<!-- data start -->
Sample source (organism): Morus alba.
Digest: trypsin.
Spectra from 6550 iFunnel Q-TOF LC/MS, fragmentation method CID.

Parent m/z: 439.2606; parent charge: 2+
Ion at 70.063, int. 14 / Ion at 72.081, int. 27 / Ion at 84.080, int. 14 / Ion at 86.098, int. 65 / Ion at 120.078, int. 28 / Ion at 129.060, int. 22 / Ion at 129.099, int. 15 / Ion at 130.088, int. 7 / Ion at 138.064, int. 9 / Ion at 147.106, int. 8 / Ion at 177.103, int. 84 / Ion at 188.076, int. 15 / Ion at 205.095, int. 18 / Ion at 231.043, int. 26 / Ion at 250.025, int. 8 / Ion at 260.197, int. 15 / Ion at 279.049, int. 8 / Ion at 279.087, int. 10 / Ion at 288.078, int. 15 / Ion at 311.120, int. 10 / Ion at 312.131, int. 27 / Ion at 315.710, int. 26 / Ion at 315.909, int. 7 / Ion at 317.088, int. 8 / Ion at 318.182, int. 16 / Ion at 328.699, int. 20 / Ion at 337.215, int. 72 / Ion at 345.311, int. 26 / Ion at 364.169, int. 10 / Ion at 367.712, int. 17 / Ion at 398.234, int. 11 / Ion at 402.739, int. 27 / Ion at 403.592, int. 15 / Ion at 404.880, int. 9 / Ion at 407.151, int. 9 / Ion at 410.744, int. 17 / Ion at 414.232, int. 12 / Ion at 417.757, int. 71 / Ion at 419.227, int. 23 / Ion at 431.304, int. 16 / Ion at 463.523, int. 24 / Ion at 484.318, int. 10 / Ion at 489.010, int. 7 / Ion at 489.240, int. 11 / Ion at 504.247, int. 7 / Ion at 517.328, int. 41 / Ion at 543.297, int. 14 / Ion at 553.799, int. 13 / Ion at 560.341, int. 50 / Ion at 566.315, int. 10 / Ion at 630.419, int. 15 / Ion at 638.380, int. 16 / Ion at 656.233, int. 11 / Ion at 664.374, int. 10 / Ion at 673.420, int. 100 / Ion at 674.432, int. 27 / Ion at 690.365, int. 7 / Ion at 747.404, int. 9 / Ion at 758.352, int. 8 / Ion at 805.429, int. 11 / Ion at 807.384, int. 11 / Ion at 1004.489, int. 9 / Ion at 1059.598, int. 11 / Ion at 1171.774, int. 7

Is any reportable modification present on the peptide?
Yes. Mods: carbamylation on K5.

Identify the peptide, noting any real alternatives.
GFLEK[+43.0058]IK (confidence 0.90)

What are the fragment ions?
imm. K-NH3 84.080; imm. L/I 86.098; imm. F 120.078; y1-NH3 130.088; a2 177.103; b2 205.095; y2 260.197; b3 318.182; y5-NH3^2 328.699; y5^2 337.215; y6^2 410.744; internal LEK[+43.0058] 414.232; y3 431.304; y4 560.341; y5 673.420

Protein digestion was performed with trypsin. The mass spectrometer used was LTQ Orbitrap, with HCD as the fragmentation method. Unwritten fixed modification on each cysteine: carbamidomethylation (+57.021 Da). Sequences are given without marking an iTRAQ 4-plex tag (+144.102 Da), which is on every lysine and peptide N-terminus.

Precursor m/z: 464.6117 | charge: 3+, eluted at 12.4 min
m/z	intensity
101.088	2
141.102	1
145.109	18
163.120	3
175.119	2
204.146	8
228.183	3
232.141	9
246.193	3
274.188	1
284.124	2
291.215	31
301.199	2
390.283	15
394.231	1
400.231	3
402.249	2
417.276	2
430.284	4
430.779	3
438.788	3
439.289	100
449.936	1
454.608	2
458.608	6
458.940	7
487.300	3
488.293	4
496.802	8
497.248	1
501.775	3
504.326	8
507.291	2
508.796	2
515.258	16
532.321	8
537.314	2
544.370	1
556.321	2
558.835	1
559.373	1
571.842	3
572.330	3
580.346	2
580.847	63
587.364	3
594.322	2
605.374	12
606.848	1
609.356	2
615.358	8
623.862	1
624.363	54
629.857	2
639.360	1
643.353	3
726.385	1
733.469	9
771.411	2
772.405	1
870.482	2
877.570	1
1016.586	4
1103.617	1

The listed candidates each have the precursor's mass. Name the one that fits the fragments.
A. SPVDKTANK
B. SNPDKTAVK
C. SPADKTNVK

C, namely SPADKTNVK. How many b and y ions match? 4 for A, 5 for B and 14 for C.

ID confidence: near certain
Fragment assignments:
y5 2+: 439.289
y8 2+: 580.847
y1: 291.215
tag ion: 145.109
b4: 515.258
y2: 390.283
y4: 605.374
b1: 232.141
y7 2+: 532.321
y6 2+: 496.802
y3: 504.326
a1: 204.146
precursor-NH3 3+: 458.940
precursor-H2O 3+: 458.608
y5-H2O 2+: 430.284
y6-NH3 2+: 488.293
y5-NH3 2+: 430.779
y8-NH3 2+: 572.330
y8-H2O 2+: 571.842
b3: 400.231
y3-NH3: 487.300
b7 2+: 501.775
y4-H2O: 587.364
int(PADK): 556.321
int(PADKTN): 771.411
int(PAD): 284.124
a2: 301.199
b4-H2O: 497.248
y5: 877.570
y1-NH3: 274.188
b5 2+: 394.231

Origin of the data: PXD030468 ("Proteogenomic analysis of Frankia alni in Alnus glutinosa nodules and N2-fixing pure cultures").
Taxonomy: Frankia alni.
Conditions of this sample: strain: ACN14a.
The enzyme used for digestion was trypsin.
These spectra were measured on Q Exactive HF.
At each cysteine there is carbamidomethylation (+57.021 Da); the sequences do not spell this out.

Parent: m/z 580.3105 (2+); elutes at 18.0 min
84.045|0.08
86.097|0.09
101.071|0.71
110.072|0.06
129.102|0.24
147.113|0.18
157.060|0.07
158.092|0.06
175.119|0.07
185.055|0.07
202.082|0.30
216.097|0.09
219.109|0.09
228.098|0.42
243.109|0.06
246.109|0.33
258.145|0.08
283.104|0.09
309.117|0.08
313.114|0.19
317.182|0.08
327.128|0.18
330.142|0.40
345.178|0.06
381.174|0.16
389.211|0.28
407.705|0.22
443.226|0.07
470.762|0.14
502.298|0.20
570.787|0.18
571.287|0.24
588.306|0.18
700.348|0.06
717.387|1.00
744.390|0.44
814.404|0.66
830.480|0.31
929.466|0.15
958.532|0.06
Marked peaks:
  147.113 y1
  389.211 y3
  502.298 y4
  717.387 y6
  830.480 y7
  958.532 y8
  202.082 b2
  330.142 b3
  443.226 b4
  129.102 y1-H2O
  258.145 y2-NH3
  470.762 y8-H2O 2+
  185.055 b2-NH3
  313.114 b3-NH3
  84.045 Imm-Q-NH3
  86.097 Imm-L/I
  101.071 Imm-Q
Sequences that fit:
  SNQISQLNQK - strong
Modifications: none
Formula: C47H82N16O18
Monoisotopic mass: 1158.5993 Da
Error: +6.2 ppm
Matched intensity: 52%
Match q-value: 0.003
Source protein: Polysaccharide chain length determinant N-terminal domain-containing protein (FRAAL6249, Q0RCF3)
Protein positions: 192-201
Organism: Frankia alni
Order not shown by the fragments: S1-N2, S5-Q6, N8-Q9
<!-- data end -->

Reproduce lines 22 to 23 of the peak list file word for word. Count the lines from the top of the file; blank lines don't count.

232.141	9
246.193	3